As Connor Rowe was rounding the bases on Friday night, Chance Wheeless was sitting at his Austin home, getting the strangest feeling of deja vu.
The last time the Longhorns were in Omaha, in 2005, Wheeless hit a walkoff home run against Baylor to catapult the Longhorns into the national championship series.
Rowe's round-tripper had done the exact same thing.
"It was pretty much the same situation," Wheeless said. "The same score and everything. The only difference I guess was that I kind of hurt my shoulder."
At this point, the Longhorns are accustomed to the wild wins in Omaha. Some call it luck, but after all this success, that seems unlikely. Earlier in the week, Augie Garrido joked that they'd hired a new assistant coach, David Copperfield.
Whatever Garrido is doing, the Longhorns of the past and present know it works. And they expect the magic to happen in Omaha.
"I swear I knew it was coming," said Woodrow ‘Pack' Landfair, who served as the Longhorns' bullpen catcher between 2003 and 2005.
Former Texas pitcher Randy Boone is currently playing for the New Hampshire Fisher Cats, the Double-A affiliate of the Toronto Blue Jays. He caught a current teammate questioning Garrido's methods during the Southern Miss game.
"A guy on the team asked me why [Moldenhauer] was hitting cleanup with those numbers," said Boone. "I go, ‘Augie has a feeling and I will never doubt Augie's feelings. He will probably hit a bomb.'
"I mean, how can you not love a guy that tosses Moldenhauer into the cleanup spot and he hits a homer and a double?"
That's not to say all of the credit goes to Garrido.
Pitching coach Skip Johnson is in his third year on the 40 Acres, and this season is the first that the Horns' pitching staff has been largely comprised of his recruits.
The result has been a 2.88 team earned-run average with a young pitching staff. The Longhorns have just one upperclassman with more than ten innings pitched on the season.
Boone isn't surprised about the job Johnson is doing with his pitchers.
"I think what is getting lost in this thing is that you have a pitching staff that has never pitched on this stage before," he said. "The job [Johnson] has done with these guys has been remarkable.
"They just don't seem rattled at all. I think that goes back to the confidence they have in each other. In the end, if one guy doesn't get the job done, he knows the next guy will. A lot of that comes from Skip and his ability to relate to the staff."
But the one constant over the years has been Augie Garrido.
The Longhorns have started 3-0 each of the last three times they've been to the College World Series. In Garrido's six CWS appearances at Texas, his teams have advanced to the championship unscathed four times.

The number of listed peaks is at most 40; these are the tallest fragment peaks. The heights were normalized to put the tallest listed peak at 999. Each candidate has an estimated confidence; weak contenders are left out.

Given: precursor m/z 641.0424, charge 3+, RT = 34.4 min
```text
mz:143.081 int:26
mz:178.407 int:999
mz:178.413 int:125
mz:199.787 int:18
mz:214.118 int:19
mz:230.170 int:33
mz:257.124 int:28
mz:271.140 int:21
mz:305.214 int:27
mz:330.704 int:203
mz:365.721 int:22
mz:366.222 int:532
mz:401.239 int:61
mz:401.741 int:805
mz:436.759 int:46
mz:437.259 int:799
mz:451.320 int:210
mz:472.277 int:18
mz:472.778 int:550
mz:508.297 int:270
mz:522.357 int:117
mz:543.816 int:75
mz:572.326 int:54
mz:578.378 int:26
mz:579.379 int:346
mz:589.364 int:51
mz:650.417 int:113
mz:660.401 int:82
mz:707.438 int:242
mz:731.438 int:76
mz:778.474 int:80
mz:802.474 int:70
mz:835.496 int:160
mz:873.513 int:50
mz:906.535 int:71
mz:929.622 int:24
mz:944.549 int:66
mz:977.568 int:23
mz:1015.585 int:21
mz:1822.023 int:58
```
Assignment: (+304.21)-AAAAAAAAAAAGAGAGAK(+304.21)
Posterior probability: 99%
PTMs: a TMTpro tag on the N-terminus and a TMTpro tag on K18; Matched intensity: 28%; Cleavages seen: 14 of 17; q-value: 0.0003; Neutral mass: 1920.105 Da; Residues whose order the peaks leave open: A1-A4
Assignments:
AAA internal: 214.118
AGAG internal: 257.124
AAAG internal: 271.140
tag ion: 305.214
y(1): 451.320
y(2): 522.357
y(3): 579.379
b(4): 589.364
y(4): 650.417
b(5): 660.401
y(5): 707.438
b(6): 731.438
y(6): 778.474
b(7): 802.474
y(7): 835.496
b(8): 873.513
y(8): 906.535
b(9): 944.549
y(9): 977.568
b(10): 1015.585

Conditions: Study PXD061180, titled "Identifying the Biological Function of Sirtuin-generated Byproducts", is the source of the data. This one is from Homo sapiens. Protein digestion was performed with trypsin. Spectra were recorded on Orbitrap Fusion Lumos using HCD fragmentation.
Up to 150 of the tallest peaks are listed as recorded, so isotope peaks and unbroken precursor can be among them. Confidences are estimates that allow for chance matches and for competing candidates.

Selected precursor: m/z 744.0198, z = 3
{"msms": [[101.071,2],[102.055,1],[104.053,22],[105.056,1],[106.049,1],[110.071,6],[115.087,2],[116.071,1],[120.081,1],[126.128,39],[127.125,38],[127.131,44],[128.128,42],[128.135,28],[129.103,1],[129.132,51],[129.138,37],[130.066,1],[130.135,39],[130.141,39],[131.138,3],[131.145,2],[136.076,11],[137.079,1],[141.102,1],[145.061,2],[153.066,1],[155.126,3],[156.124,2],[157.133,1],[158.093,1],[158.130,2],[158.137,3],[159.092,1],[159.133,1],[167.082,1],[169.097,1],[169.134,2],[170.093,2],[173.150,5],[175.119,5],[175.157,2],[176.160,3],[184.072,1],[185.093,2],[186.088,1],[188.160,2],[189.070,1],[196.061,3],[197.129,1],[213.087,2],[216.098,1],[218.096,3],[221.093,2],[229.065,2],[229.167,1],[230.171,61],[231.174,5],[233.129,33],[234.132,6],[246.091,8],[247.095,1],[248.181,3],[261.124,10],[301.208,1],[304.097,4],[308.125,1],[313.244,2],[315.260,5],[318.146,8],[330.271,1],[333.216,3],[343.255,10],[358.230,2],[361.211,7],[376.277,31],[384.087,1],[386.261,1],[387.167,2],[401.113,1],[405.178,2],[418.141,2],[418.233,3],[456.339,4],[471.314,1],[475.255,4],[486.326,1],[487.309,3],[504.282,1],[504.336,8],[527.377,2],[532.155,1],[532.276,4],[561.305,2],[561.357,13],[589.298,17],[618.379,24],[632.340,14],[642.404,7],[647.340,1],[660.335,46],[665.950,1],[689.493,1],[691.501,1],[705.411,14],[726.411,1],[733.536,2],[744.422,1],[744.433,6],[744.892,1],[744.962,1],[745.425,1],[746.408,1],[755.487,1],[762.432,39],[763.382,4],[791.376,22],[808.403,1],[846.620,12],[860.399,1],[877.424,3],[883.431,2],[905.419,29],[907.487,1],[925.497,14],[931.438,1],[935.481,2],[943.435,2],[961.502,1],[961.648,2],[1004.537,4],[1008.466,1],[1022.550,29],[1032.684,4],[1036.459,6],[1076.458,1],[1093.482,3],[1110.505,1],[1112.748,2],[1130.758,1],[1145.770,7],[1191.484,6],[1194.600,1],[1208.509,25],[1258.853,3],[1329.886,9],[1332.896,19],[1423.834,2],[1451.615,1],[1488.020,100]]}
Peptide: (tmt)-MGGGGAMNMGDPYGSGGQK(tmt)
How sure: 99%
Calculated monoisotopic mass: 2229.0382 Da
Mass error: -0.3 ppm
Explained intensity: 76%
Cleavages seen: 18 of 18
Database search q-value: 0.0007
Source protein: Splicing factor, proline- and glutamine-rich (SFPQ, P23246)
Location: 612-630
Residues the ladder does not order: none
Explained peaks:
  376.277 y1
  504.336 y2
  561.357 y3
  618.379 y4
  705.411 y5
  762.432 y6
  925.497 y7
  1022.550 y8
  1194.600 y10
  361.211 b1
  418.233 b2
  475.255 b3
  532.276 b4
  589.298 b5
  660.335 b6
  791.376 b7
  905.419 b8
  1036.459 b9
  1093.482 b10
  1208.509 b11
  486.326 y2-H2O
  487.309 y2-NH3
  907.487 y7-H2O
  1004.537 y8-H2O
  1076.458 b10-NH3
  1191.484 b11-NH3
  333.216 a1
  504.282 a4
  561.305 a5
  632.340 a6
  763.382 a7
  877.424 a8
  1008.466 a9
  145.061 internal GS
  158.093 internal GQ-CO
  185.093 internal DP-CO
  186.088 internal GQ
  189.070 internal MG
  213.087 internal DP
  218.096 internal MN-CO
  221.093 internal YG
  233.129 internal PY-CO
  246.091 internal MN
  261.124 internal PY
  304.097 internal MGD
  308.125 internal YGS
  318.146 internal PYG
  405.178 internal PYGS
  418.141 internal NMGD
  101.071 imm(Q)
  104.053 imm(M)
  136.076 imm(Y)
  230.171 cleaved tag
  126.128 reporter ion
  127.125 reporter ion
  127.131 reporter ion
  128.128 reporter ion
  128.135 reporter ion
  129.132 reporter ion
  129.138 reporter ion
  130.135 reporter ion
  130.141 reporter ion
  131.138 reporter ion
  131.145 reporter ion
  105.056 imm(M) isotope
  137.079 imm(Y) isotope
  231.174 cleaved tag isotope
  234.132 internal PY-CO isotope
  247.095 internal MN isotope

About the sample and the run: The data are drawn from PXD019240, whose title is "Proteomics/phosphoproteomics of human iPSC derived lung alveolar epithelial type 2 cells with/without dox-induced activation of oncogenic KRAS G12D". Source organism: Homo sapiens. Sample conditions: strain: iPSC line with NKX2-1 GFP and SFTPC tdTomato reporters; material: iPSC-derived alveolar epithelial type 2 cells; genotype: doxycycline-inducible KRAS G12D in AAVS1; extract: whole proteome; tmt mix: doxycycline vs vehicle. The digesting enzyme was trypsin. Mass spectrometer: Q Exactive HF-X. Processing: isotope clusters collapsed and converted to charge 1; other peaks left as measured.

When Garrido's Texas clubs get off the bus in Omaha, they always appear more relaxed and prepared than their opponents. The same was even true this season, though nobody on the Texas roster had ever played a game at Rosenblatt Stadium.
According to his former players, the preparation to play at the CWS starts from day one, and that's what makes him special.
"I think it's the way we are prepared from the beginning of the season," Boone said. "Our practices, our meetings, and everything are set up to get us ready to play for a national title. With Coach Garrido, there's a trust factor that if he says we are ready to play on that level, he knows what he's talking about.
"He has so much experience dealing with Omaha that you can't help but think you are the most prepared team on the field."
Wheeless echoed the sentiments.
"You want to win for him and you want to win for the school so much because of the way he presents everything to you," said the former UT first baseman. "If you can get on board with his positive thinking and way of thought, then you're going to find yourself winning in a pressure situation.
"A lot of teams let nerves get to them. You can tell when watching the games that others sort of just cave in, while our team is destined to be there."
While Garrido's former players trust his on-field advice, they say he also affects their lives off the field. Landfair recalls a speech Garrido gave his team shortly after they won the '05 championship.
"Moments after we won the 2005 title," he said, "Augie gave us a private speech in the locker room. That speech, along with winning the National Championship, changed my life forever.
"All Augie said was this: ‘Winning this National Championship is a great thing, but it doesn't need to be the greatest accomplishment of your life. You can use this experience to give you the confidence to achieve anything you ever dream of.'
"That's all he said. I've always remembered that. I always will."
For at least two more days, the Longhorns aren't focused on the rest of their lives. They want to bring a seventh National Championship to Austin.
A member of the Longhorns' last championship club, Boone knows how the team is feeling, and he believes they're going to be tough to stop.
"What this team is experiencing right now is that they can get the job done no matter what the situation is," Boone explained. "They are carrying a tremendous amount of confidence with them right now. A team with complete confidence in themselves is a scary opponent in this game."
As Texas goes into Monday night's championship series opener against LSU, Landfair—and all former Longhorns across the country—will be cheering the club on.
"We had our turn to write a chapter in Texas baseball history," said Landfair, who will be watching from his apartment in Queens, New York. "This is their turn now."
Garrido proving he still has magic touch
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